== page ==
A GUN CLUB. FORMED AT DIGGER'S REST. [Newspaper Article] — Sunbury News and Bulla and Melton Advertiser — 15 July 1893
nA UN CLUB. FORMEDJ AT DIGGER'S REST. A meeting, for the purpose of taking into consideration the desirability of forming a district gun clnb, was held at the Monmouthshire Hotel, Digger's Rest, on Saturday evening last. There were a goodly number present, and Mr Allison was unanimously chosen as chairman. The Chairman in lucid terms ex plained the object of the meeting, and spoke in graphic spirit as to the desideratum of organising such a club. He, however, suggested an adjournment to allow of the matter gaining more publicity. Mr Ryan, Lancefield Junction, said a club had been formed a month previously in his district. If such had not been done he could have safely guaranteed material support from Lancefield Junction. As it was they could arrange the shooting meets month about. Mr Allison, and other gentlemen present, expressed gratification at this kindly proposition, Mr H. ]Deegan thought it injudicious to adjourn without first forming a club. The meeting convened was a public ...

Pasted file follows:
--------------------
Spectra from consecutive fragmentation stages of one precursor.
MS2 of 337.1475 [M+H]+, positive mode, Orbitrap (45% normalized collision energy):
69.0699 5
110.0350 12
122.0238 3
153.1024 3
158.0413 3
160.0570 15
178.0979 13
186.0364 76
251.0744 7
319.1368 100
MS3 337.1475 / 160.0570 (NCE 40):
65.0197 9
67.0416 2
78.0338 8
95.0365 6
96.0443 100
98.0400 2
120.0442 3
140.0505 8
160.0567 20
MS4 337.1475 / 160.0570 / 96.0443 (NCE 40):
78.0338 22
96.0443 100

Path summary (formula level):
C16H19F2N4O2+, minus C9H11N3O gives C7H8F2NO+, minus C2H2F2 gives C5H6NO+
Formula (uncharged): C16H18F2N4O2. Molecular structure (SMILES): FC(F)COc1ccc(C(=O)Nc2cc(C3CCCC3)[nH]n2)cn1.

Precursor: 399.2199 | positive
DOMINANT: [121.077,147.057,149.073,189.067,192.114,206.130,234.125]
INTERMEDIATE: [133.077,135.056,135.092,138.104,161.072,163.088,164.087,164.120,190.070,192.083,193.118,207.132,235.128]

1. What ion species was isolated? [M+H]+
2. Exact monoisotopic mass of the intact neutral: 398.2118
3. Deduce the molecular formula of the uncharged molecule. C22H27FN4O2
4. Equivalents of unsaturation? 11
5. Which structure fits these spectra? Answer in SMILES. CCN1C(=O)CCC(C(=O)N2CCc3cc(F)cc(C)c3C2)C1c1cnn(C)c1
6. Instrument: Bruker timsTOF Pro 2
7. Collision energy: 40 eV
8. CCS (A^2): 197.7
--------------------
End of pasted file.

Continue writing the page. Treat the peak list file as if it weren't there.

Advertising [Newspaper Article] — Sunbury News and Bulla and Melton Advertiser — 15 July 1893
Notices. MISS B R F D, TEACIHER OF THE PIANOFORTE (CERTIFICATED by PROFESSOR ZELMAN) 20 CLIFTON STREET, RIcHIMoND, Trctn9--lirorle'9tf" Abundant T twimabnfi4 1fr'm I retiIt anti Guartlmhati. itneipah~ of IInc pi ' colleges, &e. Miss Buuvulln holds tho (.lj oeiw nu hIgh' grade Certificate : " rMie s B et t o RRD has been my upil for a tang time in Misic and Therory. 1ram confidlnt that this young lady dr1l give great satisn fantidti ats a 'CTeaher of the Piano, being exceedingiy clever acd pains. taking. I will give personal infori anatata if required, S'ki~tristl j ~
DIGGER'S REST. Thursday. [Newspaper Article] — Sunbury News and Bulla and Melton Advertiser — 15 July 1893